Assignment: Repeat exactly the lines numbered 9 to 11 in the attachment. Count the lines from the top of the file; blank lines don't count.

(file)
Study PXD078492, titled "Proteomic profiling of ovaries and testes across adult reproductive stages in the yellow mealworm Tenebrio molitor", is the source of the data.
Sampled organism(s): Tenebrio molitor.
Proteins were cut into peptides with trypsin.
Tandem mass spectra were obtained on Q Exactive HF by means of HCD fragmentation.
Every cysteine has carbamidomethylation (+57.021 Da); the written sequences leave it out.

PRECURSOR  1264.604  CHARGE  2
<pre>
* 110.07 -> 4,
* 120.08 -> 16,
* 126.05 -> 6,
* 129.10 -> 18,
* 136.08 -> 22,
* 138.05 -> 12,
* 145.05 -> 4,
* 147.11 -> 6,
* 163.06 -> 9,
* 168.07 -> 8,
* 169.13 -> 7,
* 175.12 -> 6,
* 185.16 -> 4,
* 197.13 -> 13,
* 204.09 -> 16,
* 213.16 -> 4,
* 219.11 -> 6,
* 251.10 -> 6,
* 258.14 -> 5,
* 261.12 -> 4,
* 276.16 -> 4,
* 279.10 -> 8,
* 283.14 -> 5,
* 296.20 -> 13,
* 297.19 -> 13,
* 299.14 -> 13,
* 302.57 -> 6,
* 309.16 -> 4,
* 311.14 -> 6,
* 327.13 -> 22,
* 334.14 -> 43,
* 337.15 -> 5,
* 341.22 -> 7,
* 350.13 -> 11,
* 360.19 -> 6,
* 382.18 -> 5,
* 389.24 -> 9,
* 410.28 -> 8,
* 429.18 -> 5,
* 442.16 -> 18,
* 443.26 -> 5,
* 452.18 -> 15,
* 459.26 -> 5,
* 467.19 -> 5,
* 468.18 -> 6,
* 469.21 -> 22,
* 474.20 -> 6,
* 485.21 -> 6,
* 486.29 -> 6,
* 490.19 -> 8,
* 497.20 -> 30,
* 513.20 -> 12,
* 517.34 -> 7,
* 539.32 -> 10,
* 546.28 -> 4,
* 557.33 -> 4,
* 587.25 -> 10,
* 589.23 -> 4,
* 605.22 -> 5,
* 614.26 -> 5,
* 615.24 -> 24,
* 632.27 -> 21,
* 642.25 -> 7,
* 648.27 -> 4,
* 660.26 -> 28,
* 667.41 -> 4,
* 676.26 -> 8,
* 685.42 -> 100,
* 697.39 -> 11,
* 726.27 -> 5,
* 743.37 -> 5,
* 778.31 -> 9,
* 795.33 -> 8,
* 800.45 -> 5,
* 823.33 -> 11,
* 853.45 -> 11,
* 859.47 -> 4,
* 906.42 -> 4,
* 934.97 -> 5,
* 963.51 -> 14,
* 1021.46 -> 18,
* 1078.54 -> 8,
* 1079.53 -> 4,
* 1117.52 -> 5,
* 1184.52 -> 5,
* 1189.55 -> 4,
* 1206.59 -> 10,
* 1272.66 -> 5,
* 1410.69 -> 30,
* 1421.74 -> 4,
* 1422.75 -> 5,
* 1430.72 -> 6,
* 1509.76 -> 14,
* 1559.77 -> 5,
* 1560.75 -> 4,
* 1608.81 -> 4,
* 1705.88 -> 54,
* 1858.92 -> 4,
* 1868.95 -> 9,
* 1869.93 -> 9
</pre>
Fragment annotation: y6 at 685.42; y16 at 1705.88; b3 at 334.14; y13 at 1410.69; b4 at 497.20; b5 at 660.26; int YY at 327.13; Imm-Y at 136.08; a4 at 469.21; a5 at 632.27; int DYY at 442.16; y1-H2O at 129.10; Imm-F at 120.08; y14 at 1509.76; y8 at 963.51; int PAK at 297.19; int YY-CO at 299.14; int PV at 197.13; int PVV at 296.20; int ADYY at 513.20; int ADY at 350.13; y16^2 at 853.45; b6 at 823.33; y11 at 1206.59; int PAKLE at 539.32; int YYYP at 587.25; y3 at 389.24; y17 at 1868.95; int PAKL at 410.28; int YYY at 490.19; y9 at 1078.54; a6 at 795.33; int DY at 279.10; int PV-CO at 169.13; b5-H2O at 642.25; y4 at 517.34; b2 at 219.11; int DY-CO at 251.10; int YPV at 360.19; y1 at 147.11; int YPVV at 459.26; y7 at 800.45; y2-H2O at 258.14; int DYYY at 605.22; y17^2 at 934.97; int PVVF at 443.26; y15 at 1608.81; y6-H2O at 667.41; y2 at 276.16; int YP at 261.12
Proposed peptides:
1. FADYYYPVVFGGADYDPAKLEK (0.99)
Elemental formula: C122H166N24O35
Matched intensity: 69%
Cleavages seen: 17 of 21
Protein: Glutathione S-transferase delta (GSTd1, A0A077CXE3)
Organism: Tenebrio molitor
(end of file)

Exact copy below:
* 120.08 -> 16,
* 126.05 -> 6,
* 129.10 -> 18,